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Progress in seeds, yields cultivate food security

By WANG XIAODONG in Beijing and MA ZHIPING in Haikou | CHINA DAILY | Updated: 2021-01-25 07:12


In 1963, when Cheng Xiangwen was assigned to work as a seed cultivation technician at a farm in Henan province's Xunxian county, corn production in the area was just above 750 kilograms per hectare.

Even though the farmers worked hard, they could not harvest enough corn, a food staple, to feed their families due to low yields. The situation hit home with Cheng, who had just graduated from vocational school.

"After that, I made up my mind to cultivate new corn varieties so the land would produce more grain," said 84-year-old Cheng, chief expert in corn cultivation at the Hebi Academy of Agricultural Sciences in Henan.

In 1964, to speed up the process of finding and cultivating new varieties, Cheng embarked on a trip to the tropical city of Sanya, Hainan province, more than 2,000 kilometers to the south.

Over the next five decades, Cheng traveled between Xunxian and Sanya every year. Before the winter's cold took hold in Xunxian, he arrived in Sanya to conduct cultivation work on corn varieties. In the spring, he returned to Xunxian to grow the corn seeds that had been developed in Sanya during the winter.

Cheng and his colleagues have developed 39 new corn varieties that have significantly improved corn production in Xunxian and many other parts of the country since the 1960s. Xundan20, one of the varieties, produced a yield of nearly 13 metric tons per hectare in Hebi in 2009, a record for Henan.

"I have been doing just one thing since starting work in 1963 and that is to breed corn varieties," said Cheng, who won a national award for progress in science and technology in 2011. "My greatest wish has been to breed better corn varieties to contribute to national food security."

Cultivating secure, stable and advanced seed varieties is key to China's ongoing efforts to beef up food security, especially in the context of the COVID-19 pandemic, during which ensuring food supplies is crucial to every country.

The annual Central Economic Work Conference last month put the growth of the seed sector and establishment of seed banks high on the nation's economic agenda for this year.

The conference designated seed protection, research and development as one of eight key economic tasks.

Empowering the seed industry was also listed as a priority in order to improve food security.

Top leaders urged intensified efforts to achieve scientific and technological breakthroughs in seed cultivation, along with the protection and utilization of genetic resources.

Following decades of sustained effort, China has successfully secured food supplies for its population, the world's biggest. Grain production reached 670 million metric tons last year, a year-on-year increase of 0.9 percent and a record high despite the effect of COVID-19, according to the National Bureau of Statistics.

Increases in grain production have been driven largely by the promotion of superior species.

Wan Jianmin, vice-president of the Chinese Academy of Agricultural Sciences, said superior crop varieties have contributed to more than 45 percent of the total increase in grain production over the past five years.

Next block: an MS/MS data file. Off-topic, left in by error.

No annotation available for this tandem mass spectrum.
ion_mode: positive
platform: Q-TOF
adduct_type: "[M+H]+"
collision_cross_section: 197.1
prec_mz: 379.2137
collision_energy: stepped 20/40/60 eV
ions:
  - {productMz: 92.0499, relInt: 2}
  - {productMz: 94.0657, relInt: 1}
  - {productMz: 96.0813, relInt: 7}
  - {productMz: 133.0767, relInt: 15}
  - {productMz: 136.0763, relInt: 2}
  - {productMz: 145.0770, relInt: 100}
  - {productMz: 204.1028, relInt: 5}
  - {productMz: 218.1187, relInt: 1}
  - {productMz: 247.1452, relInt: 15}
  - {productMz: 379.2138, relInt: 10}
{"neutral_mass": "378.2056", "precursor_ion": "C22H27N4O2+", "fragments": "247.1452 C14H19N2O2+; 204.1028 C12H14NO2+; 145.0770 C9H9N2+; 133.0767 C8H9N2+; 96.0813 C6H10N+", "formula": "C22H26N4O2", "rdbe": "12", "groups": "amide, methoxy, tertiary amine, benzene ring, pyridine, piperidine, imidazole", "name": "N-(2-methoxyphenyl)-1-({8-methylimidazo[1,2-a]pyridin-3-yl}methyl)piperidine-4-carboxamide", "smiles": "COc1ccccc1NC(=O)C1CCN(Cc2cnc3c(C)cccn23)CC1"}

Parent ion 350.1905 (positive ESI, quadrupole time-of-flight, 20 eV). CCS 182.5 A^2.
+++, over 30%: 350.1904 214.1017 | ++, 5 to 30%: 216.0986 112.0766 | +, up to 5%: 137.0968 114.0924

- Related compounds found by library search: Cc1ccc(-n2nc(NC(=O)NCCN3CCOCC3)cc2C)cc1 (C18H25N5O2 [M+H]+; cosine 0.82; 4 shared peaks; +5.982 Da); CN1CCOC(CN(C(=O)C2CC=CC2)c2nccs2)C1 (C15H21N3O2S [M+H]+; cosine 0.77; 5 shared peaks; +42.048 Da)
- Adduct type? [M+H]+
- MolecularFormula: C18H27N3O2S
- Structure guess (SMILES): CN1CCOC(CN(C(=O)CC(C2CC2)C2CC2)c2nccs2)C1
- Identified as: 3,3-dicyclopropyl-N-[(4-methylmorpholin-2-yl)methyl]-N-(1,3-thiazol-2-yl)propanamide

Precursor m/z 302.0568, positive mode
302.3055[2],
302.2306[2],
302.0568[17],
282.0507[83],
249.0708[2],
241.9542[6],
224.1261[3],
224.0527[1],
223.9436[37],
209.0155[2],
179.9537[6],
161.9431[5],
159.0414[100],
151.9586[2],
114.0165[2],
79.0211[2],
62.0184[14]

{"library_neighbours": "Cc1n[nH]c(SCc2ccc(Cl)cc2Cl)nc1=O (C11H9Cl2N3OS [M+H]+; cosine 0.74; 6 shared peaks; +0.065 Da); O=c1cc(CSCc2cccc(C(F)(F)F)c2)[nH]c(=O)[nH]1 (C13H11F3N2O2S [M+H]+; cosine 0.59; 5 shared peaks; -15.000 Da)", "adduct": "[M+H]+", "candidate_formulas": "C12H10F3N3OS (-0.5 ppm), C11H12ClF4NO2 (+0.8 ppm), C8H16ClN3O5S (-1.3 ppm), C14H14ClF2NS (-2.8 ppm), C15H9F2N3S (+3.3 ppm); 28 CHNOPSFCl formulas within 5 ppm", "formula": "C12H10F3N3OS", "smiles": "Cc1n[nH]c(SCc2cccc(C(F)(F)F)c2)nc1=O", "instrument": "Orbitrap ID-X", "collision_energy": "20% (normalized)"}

China has achieved self-sufficiency in wheat and rice. All varieties of the two crops grown in China have been domestically developed, and their yields are higher than those in most countries, Wan said.

Cheng said: "Seeds are the foundation of agriculture. They are like the (computer) chip of modern agriculture and are crucially important to a country's food security."

Tang Renjian, minister of agriculture and rural affairs, said China has made great progress in developing the seed industry in recent years. Domestically developed crop varieties account for more than 95 percent of the total area of agricultural planting in China.


Although China is largely self-sufficient in seed supplies for major crops such as rice, wheat, corn and soybeans, it still relies on imports of seeds for certain agricultural products and livestock, said Li Xinhai, a scientist who studies the corn industry at the Chinese Academy of Agricultural Sciences.

Although China is home to many pig species and is the world's biggest producer and consumer of pork, it relies on imported pigs for breeding, as some species boast characteristics such as growth rates that are faster than those of domestic breeds.

Wan said a major task for the seed industry is to develop varieties that are not only more productive, but include characteristics such as being environmentally friendly.

Although rice yields in China are high, the quality is lower than varieties from Japan and Thailand. Rice varieties in China need to be further improved to meet people's increasing demand for high-quality food, Wan said.

"In addition, we must develop new species that are resistant to diseases and pests, so no pesticides need to be used for farming, and that also conserve water." Wan added that food security can only be achieved by improving crop cultivation technologies.

Wu Cunxiang, a soybean researcher at the Chinese Academy of Agricultural Sciences, said of all major crops in China, soybean production is most reliant on imports. More than 80 percent of soybeans consumed domestically are imported, and most of them are used as raw materials for edible oil and animal feed.

China still lags behind some other countries in technology to cultivate soybeans, resulting in lower yields. In the United States, for example, technology to produce genetically modified soybeans is used extensively, but that same technology has been given only limited approval for use in China yet.

Despite some difficulties, researchers have been making progress in developing GM technology, and some new soybean varieties are undergoing tests, he said.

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